Global Economic growth is set 4.75%
Global economic growth is set to reach 4.75 percent this year, International Monetary Fund (IMF) managing director Horst Koehler said recently.
"The outlook for the world economy is the best we have seen in over adecade.
The IMF staff expects the global economy this year as a whole to grow by about 4.75 percent," Koehler said. The IMF's previous forecast in May was 4.2 percent growth rate, compared with economic growth of 3.3 percent in 1999.
In his first US public address since he took over as IMF chief from French national Michel Camdessus on May 2, Koehler, of Germany, said: "A major engine driving this is undoubtedly the unprecedented non inflationary growth in the US economy."
Koehlef pointed out that evidence exists that US growth "is slowing down to a more sustainable pace and thus I trust in a soft landing."
Emerging market countries, meanwhile, "are now also experiencing strong growth," after being hit by the Asian financial crisis.
Meanwhile in Manila, the International Monetary Fund (IMF) may ask the Philippines to take steps to comber money laundering in its next review of Manila's loan program central bank governor Rafael buenaventur said recently.
Banking sources said that the IMF executive board has expressed concern that the country's strick bank secrecy law many be conductive to the launching of criminal proceeds.
US computer sets world
The Blue Mountain supercomputer at the US department of energy's Los Alamos nuclear weapon laboratory has set a world record by running 17.8 years of equiva lent single processor computing in just 72 hours.
Silicon Graphics International (SGI), whose servers are used by the computer more than 15,000 simulations that required 10 hours each were conducted across 31 of Blue Montain's 48 SGI origin 2000 servers. The system simulates nuclear physics for the US stockpile stewardship programme to ensure to continued safety, reliability and performance of America's nuclear weapons with out periodic underground testing.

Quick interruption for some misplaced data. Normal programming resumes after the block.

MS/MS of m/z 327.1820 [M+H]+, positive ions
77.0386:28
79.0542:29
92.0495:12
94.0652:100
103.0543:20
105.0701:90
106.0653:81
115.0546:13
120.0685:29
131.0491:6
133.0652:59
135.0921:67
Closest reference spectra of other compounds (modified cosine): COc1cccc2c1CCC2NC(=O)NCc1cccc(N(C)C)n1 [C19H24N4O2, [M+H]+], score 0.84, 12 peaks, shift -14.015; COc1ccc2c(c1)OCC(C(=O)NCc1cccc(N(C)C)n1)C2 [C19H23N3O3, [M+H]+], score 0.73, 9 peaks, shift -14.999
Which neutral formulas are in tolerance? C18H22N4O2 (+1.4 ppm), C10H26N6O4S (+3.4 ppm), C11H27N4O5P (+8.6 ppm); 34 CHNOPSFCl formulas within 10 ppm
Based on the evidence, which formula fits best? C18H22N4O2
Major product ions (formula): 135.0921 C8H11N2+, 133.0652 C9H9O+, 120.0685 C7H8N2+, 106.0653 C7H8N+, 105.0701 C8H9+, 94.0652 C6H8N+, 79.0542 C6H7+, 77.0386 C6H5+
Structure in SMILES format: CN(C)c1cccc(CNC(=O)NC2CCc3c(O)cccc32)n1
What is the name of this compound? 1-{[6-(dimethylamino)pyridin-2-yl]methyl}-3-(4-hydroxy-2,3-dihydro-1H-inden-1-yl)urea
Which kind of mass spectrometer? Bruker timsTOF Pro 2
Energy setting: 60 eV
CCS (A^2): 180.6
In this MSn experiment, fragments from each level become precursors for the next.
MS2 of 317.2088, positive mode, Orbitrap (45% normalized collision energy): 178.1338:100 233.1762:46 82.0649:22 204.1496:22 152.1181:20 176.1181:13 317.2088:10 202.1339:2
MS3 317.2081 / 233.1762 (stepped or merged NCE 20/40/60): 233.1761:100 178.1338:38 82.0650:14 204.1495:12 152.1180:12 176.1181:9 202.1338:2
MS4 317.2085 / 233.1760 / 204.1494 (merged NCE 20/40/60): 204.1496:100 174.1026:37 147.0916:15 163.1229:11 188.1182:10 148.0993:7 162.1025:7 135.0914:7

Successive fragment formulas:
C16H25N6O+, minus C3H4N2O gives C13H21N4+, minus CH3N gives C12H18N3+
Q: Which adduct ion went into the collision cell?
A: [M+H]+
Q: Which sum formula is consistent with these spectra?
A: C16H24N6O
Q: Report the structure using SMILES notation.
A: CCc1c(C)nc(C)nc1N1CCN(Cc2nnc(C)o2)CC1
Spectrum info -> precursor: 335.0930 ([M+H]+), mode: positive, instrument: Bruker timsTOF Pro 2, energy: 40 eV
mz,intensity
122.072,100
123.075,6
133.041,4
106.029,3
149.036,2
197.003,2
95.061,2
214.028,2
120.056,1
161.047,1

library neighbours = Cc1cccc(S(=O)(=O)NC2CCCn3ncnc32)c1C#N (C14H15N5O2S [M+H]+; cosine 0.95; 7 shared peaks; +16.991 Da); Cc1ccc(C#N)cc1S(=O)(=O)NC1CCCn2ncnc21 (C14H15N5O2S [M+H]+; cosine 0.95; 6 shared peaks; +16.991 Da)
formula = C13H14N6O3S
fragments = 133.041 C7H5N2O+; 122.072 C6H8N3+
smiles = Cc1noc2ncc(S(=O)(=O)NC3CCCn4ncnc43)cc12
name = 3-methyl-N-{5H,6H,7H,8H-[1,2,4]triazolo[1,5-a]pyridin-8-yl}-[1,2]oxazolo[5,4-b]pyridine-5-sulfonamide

The calculations analyzed variables to simulate how well a nuclear weapon would survive upon impact with the ground.
German investments in India touch $78 million
The German investments are on the rise in India and stood at $78 million during January June 2000 period. With this, Germany has moved four steps higher to become India's fourth largest investor.
Germany's investments declined considerably in 1998 and picked up again in 1999. The favorable trend is being carried in this year a swell, says Indo German Chamber of Commerce regional director, Ajay Singha.
Further the financial collaborations are more than two third of the total number of approvals. Out of the 100 approvals in the current year, 69 cases of foreign direct investment cases have come and another 31 are for foreign technology transfer.
Computer software and engineering constancy services are the two upcoming sectors which attracted increased German investments. There has been an unprecedented increase of 35 percent in investment in the computer software sector and around 48 percent increase in engineering constancy services. All these collaborations involve foreign equity participation.
Global bank lending rose by 5%
Global bank lending rose by five percent in the first three months of the year to 7,538 billion dollars, but lending to developing countries continued to fall slightly, the Bank for International Settlements (BIS) said recently.